César Chávez & Martin Luther King, Jr. Grade 2

Sample Unit Infused With Culture
Inspired by FLESFEST at CSCTFL, Milwaukee, WI, March 10, 2012
Name: Gina Pagel
School and Address: Arboretum Elementary, 1350 Arboretum Dr. Waunakee, WI 53597
Language(s)/Grade(s): Spanish Grades 1-4 Title/Topic/Grade: César Chávez & Martin Luther King, Jr. Grade 2
Unit Overview: Students will study the lives of César Chávez and Martin Luther King, Jr. They will compare their lives and how
their nonviolent means brought about change in the U.S. The peaceful conflict resolution skills of each will be emphasized.
Children’s literature, timelines, Venn diagrams and a chant will be used to support the learning process.
Mode: (circle)
Interpersonal 
Interpretive 
Presentational 
- Read Chávez minibook.
-Read & place events of
MLK/Chávez’s lives on a live
timeline by moving to the year
that fits the event.
-Read & place descriptions of
MLK/Chávez on Venn diagram.
-Ask/answer partner questions -Perform Chávez chant with
about whether a description fits actions that demonstrate
MLK or Chávez.
Reflection: "If you lead with culture, language will follow and so will connections, comparisons, and communities." (FLESFEST
2012 Theme at CSCTFL)
As I reflect on a day jam-packed with ideas about the value and infusion of culture in our world language classes, my mind
races with the possibilities for updates to units in our 1st through 4th grade social studies/ Spanish curriculum. First of all, the
reminder that culture and language cannot truly be separated out in education inspires me. As Donna Clementi shared,
“Language is culture in motion,” (Sandra Savignon). During our group discussions of what our cultural practices are a part of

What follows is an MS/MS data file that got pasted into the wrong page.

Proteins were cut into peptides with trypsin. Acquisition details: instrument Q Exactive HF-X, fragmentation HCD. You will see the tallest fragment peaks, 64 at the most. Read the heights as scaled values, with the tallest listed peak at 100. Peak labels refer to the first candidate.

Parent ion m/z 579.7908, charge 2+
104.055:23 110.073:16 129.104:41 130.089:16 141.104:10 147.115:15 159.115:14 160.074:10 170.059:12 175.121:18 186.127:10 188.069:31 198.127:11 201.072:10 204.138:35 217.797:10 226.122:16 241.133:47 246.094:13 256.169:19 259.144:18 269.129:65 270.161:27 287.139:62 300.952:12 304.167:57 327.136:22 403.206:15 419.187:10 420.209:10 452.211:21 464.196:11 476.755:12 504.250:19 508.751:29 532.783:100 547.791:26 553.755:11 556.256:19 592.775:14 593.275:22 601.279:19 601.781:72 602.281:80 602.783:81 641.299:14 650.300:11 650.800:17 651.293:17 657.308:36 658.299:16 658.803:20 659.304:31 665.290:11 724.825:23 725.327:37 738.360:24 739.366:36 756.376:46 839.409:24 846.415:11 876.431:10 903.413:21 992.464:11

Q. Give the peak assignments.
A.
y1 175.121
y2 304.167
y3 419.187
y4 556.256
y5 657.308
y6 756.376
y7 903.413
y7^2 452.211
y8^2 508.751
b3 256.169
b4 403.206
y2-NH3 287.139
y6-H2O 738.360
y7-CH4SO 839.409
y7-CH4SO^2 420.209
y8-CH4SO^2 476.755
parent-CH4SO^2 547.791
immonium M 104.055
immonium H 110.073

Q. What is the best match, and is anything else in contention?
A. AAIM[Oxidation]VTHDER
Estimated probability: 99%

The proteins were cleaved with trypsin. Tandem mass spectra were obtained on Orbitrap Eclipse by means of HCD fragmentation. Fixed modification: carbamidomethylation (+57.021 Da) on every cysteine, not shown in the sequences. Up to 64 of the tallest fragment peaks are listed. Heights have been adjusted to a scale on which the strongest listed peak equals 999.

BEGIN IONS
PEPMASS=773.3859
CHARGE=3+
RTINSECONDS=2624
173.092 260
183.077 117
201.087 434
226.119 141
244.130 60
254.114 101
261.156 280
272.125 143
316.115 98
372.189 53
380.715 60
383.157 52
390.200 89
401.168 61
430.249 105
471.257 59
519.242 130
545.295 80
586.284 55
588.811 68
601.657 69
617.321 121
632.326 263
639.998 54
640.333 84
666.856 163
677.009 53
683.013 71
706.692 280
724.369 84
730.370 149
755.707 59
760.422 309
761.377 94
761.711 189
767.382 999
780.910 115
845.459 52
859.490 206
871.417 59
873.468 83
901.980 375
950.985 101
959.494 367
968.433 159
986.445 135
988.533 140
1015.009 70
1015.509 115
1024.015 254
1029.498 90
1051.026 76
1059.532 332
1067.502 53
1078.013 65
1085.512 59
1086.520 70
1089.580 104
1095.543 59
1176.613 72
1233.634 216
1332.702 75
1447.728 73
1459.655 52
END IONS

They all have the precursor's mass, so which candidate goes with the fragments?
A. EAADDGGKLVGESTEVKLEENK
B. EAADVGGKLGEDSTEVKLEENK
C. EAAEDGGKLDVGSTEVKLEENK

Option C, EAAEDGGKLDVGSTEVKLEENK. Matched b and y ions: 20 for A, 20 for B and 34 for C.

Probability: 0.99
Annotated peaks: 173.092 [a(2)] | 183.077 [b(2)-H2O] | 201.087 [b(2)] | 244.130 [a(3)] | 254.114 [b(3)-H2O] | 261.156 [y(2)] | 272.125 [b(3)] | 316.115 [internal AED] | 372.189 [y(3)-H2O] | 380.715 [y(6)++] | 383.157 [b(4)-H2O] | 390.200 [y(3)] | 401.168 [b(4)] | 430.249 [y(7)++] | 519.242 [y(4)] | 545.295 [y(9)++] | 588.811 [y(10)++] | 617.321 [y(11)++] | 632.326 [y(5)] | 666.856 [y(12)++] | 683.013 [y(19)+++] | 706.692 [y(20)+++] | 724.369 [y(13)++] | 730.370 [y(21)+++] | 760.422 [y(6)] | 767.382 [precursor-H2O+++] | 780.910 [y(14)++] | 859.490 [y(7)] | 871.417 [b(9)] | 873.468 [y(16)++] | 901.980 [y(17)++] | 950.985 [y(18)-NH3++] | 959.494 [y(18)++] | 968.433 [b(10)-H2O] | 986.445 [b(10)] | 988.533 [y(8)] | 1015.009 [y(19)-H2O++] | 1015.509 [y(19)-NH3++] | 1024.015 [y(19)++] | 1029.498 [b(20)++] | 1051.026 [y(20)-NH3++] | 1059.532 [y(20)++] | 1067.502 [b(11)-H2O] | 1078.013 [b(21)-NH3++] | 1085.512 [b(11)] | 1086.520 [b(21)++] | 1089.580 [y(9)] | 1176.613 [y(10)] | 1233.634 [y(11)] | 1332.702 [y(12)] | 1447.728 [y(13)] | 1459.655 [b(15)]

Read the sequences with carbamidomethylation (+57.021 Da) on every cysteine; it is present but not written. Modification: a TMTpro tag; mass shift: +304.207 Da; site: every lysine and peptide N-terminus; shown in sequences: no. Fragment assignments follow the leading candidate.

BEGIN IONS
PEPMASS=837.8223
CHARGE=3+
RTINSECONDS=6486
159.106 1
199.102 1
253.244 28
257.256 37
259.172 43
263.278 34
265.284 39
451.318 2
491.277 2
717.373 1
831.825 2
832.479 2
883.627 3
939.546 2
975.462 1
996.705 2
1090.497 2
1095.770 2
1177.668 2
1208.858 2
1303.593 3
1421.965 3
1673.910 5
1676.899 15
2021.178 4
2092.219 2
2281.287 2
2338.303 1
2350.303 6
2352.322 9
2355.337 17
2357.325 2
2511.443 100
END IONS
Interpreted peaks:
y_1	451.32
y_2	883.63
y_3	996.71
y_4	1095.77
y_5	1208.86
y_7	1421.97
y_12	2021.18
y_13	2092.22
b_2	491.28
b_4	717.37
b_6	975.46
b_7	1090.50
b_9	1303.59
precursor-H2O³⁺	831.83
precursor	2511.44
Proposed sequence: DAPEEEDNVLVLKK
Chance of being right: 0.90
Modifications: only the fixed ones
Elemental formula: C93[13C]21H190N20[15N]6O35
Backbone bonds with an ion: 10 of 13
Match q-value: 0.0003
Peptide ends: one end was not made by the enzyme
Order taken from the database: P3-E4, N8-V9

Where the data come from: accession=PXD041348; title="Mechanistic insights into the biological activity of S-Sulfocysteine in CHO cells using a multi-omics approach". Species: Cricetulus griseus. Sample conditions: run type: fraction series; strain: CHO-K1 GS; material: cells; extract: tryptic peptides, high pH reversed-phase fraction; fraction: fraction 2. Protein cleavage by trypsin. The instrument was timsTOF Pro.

our classes, a lot of surface cultural concepts were mentioned: music, dance, celebrations, food, and games. These topics can
be motivating for students. They also lend themselves to simple comparisons between students’ own culture and that of the
target culture. Yet, we must really work to ensure that our students make personal connections with concepts of culture that
are deeper. Concepts like attitudes, patterns of interactions, preferences, etc. prepare students to be a part of the target
culture in a meaningful way and can be better incorporated as students’ language levels rise.
In our unit on the nonviolent social changes of César Chávez and Martin Luther King, Jr., I plan to make some adaptations to
further convey the culture of Mexican American farm workers. I will have my students empathize with farm workers as they
role play a day in the fields. I will explain that I will play the role of the landowner and that I would be speaking English & the
farm workers would be speaking mostly Spanish- but for this exercise only Spanish will be used. I will rush them as they pick
crops, deny breaks and water, simulate the spraying of pesticides as low-flying planes fly over, and remind them that their
families are depending on their meager wages so that they may not quit. Because of our discussions about the importance of
family in the traditional Latino culture, students would take the work seriously. These practices would be frontloaded by the
children’s literature that we read about César Chávez. There would be time to discuss how it would feel to be a farm worker.
As an extension activity students will be encouraged to bring in stickers and other markings from the produce that their family
eats. They will see where their food is grown and will be prompted to think about the farm worker who cared for and picked
the produce. I also plan to use the fruit still life artwork of Frida Kahlo to transition from this to our unit on famous Spanish
speaking women including Kahlo, Celia Cruz, and Sandra Cisneros.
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